Controversy Embroils Carson Over Tea Party 'Hanging' Remark

Congressman's Controversial Statement Makes Waves

Rep. Andre Carson, D-Indiana, is under fire for what some consider incendiary remarks he made last week at a gathering of the Congressional Black Caucus.

According to reports on The Huffington Post and Politico, Carson told attendees at a job tour visit in Miami that members of the tea party are "comfortable with where we were 50 and 60 years ago."

"Some of them in Congress right now of this tea party movement would love to see you and me ... hanging on a tree," Carson said, eliciting a boisterous cheer from attendees.

Carson also referred to the tea party movement as reminiscent of Jim Crow, referring to previous laws in the U.S. before the passage of the Civil Rights Act of 1964.

Audio of Carson's remarks was first released Tuesday on the website of conservative commentator Glenn Beck.

The Huffington Post said it contacted Carson's office and that his representatives confirmed the remarks were his, adding that the congressman's comments were in response to tea party efforts to gut services that African-Americans and other minorities rely on.

Carson told 6News' Joanna Massee that his comments about the tea party were taken out of context.

"I think my statements have become a huge distraction. I made a reference to some elements of the tea party. I think the tea party has made some valid points as far as calling on the government to increase transparency as it relates to leadership. I stand on the truth of what I said, but the language that I used has become a distraction. It was not my intent to hurt anyone. It was to reflect the pain of what I felt," Carson said.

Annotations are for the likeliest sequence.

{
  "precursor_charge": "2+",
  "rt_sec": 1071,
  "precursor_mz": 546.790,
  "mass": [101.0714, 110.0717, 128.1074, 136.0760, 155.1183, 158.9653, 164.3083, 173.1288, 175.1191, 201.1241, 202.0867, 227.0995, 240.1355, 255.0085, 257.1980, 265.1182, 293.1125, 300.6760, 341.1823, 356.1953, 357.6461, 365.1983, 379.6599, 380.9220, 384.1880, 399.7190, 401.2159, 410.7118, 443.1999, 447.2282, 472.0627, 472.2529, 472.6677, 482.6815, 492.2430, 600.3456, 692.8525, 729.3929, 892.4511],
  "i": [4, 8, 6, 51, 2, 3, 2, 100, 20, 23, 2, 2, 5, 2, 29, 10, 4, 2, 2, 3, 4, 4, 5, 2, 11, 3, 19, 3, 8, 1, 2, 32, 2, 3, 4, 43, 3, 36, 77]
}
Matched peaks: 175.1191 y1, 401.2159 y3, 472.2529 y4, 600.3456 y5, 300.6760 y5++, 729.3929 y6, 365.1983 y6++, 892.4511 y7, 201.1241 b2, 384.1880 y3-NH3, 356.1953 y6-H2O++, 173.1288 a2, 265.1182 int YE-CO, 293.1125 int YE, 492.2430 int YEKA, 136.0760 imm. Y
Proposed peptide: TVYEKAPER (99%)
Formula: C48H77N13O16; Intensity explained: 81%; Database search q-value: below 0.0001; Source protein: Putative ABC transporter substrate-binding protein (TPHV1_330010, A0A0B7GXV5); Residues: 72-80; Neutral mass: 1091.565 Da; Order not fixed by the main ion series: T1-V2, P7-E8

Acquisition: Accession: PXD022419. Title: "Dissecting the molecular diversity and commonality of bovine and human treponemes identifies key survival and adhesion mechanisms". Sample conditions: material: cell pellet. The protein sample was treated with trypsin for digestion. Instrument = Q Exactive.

The tea party remarks contrasted those made by Carson earlier this year in the aftermath of the shooting of Rep. Gabrielle Giffords, D-Arizona.

"I think we have to recognize that we're all fellow human beings, one, and that we have philosophical differences, but those differences have to be met with some kind of civility," Carson said in that interview with 6News in January.

At the time, Carson said he believed debate should focus on policy and not rhetoric.

"It's unacceptable whether you're Democratic or Republican. We have to sit down and see how we can come together and debate and critique each other with civility, with respect and with honor," Carson said.

Carson, who represents Indianapolis, has been in Congress since 2008, a seat long held by his grandmother, Julia Carson.

Indianapolis Tea Party North Co-founder David Blank said he took Carson's statements personally.

"Of all of the people that I've met at tea party rallies, blacks and whites, Filipinos and Hispanics, I've not met any of them that had any type of racist sentiment at all," Blank said.

Indianapolis talk show host Amos Brown also took aim at the tea party and took calls from listeners who supported Carson's remarks.

"I might have used a different choice of words, but I think the tea party really has not done a good job of reaching out to communities of colors across the country," Brown said.

6News' political contributor Abdul-Hakim Shabazz weighed in on Carson's comments.

"When congressman Carson makes a statement about the tea party and lynching, it draws back to those old really disturbing images. It's unfortunate that he would use these choice of words when he just said a few months ago that this type of rhetoric is uncalled for," Hakim-Shabazz said.

Carson supporters said they were at a loss for words after hearing his comments.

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